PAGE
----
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Letters to the Editor

Relief needed from sky-high gasoline prices

I’m no economist; however, I submit one of the greatest transfers of wealth in U.S. history has to be taking place. The transfer is money from citizens and industry to the oil companies. It appears to be a blatant rip-off by oil companies and speculators.

For example, as all know, gasoline prices are all over the lot, sometimes changing on a daily basis. A few weeks ago, I left Dixon for Oak Park, and gas was $3.89 a gallon in Dixon. Arriving in Oak Park 90 minutes later, the pump price was $4.49 a gallon.

On a trip last weekend to Northern Wisconsin, I noticed prices varied to as high as $4 a gallon.

In remote Goodman, Wis. (unincorporated), where there are more coyotes, wolves, and black bears than people, one would think bulk tanker transportation costs of gasoline would be reflected in out-of-sight pump prices, right? Wrong. The price in Goodman and other small towns was $3.69.

There appears to be no logical rhyme or reason for widely different prices from one town or area to the next. This huge transfer of wealth cannot help but negatively impact the overall U.S. economy.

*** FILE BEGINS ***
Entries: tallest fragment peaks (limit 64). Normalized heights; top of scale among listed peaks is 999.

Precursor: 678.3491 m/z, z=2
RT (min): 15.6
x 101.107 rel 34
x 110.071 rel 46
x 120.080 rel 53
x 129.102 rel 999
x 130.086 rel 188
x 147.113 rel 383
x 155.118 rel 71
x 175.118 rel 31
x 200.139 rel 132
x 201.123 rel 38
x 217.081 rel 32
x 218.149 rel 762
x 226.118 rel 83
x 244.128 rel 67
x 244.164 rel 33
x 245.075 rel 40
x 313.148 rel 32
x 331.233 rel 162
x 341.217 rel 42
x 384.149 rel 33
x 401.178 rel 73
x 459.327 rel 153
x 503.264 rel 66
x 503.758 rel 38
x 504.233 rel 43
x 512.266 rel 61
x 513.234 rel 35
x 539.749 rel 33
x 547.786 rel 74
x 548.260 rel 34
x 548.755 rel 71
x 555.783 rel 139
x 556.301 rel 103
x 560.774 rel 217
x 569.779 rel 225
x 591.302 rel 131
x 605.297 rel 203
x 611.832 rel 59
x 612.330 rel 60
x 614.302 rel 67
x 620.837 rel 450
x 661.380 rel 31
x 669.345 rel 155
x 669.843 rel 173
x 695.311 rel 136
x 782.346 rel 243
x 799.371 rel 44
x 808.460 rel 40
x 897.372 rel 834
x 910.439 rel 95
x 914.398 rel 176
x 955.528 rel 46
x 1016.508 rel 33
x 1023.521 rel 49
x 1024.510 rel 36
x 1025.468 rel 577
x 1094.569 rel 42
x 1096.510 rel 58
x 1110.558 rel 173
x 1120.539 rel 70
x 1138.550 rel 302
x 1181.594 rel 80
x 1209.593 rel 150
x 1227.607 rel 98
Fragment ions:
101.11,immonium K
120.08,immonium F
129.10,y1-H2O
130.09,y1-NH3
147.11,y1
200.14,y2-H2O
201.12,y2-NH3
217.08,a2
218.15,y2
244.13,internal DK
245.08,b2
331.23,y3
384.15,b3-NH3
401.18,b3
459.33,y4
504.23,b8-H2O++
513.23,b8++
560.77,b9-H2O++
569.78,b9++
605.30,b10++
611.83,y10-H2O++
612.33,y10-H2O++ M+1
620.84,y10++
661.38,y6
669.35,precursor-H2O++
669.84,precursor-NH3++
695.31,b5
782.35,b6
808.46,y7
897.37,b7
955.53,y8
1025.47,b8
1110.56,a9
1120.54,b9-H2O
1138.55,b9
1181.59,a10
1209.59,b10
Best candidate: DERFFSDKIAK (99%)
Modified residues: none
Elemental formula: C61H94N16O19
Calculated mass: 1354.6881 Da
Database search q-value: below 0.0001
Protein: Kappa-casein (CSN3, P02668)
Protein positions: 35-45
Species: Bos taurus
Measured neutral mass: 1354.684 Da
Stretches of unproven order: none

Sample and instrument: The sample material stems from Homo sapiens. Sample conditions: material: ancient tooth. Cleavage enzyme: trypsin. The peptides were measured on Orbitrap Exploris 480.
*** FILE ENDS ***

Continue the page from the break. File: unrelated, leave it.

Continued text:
How many millions of young working couples with a couple of kids are spending as much on gasoline as they are on monthly household expenses? They can’t afford to travel and enjoy many other family activities putting $70 to $80 a week or more in gas tanks.

I’m a free-market, capitalistic businessman who doesn’t want government setting prices of anything. However, common sense beckons me to think about Shakespeare’s quote, “There is something rotten in the state of Denmark,” when it comes to gasoline pricing.

It’s past time for the U.S. Senate to start asking serious questions and seek relief for our citizens and economy. This letter is being mailed to all U.S. senators. I suggest you contact them also.

Note to readers – Jim G. Burke is the mayor of Dixon.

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